Archive | September, 2014

Alternative Postcolonialisms: Taiwan

4 Sep

“This volume represents a first attempt to discuss colonialism and modernity in East Asia from the perspective of subjects very different from those that continue to occupy the attention of postcolonial scholars – with the probably exceptions of Gayatri Spivak and of Prasenjit Duara, who have recently begun to map territories that did not attract European imperial forces. For many reasons Taiwan should regularly be featured in comparative colonial and postcolonial studies, but, regrettably, it has managed only to catch the eye of social scientists who have considered Taiwan alternately as a window on China, a cold war bastion of freedom and modernization against communism, a minidragon of an economic miracle, a ‘state without nationhood,’ the first Asian country to hold a general election, and a cosmopolitan albeit marginal Chinese polity whose ‘renegade province’ status has been renegotiated in terms of ‘one state, two systems’ since the handover of Hong Kong in 1997.”

Liao Ping-Hui, “Taiwan Under Japanese Colonial Rule, 1895-1945: History, Culture, Memory,” in Liao Ping-Gui and David Der-Wei Wang (eds.), Taiwan Under Japanese Colonial Rule, 1895-1945: History, Culture, Memory, Columbia University Press,2006, pp. 1-15 (quote on 1).

“Father” by A.R. Ammons

4 Sep

I dreamed my father flicked

in his grave

the like a fish in water

wrestled with the ground

surfaced and wandered:

I could not find him

through woods, roots, mires

in his bad shape: and

when I found him he was

dead again and had to be

re-entered in the ground:

I said to my mother I still

have you: but out of the 

dream I know she died

sixteen years before his

first death:

as I become a child again

a longing that will go away

only with my going grows.

-from Briefings: Poems Small and Easy, 1971

R.L. Stevenson on Fame

4 Sep

“And now you may perhaps ask me, if the debutant artist is to have no thought of money, and if (as is implied) he is to expect no honours from the State, he may not at least look forward to the delights of popularity? Praise, you will tell me, is a savoury dish. And in so far as you may mean the countenance of other artists you would put your finger on one of the most essential and enduring pleasures of the career of art. But in so far as you should have an eye to the commendations of the public or the notice of the newspapers, be sure you would but be cherishing a dream. It is true that in certain esoteric journals the author (for instance) is duly criticised, and that he is often praised a great deal more than he deserves, sometimes for qualities which he prided himself on eschewing, and sometimes by ladies and gentlemen who have denied themselves the privilege of reading his work. But if a man be sensitive to this wild praise, we must suppose him equally alive to that which often accompanies and always follows it – wild ridicule. A man may have done well for years, and then he may fail; he will hear of his failure. Or he may have done well for years, and still do well, but the critics may have tired of praising him, or there may have sprung up some new idol of the instant, some “dust a little gilt,” to whom they now prefer to offer sacrifice. Here is the obverse and the reverse of that empty and ugly thing called popularity. Will any man suppose it worth the gaining?”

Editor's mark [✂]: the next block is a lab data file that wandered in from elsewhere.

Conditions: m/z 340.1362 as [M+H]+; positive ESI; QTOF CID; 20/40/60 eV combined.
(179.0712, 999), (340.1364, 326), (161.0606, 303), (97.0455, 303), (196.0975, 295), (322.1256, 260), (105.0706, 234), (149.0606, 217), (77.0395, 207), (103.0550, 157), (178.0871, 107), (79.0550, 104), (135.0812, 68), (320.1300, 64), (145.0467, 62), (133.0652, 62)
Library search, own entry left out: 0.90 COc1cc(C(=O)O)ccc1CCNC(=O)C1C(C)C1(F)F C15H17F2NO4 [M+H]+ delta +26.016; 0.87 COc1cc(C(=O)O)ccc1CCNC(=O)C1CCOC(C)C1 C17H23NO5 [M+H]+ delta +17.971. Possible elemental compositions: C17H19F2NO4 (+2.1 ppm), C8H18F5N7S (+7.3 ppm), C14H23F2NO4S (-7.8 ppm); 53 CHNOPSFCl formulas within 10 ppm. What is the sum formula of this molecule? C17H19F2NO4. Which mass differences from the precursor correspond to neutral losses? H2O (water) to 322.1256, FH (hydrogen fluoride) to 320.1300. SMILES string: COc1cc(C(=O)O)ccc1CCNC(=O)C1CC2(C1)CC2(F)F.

-from “A Letter to a Young Gentleman Who Proposes to Embrace the Career of Art”

Brilliant excerpts from a brilliant essay: Stevenson’s “An Apology for Idlers”

4 Sep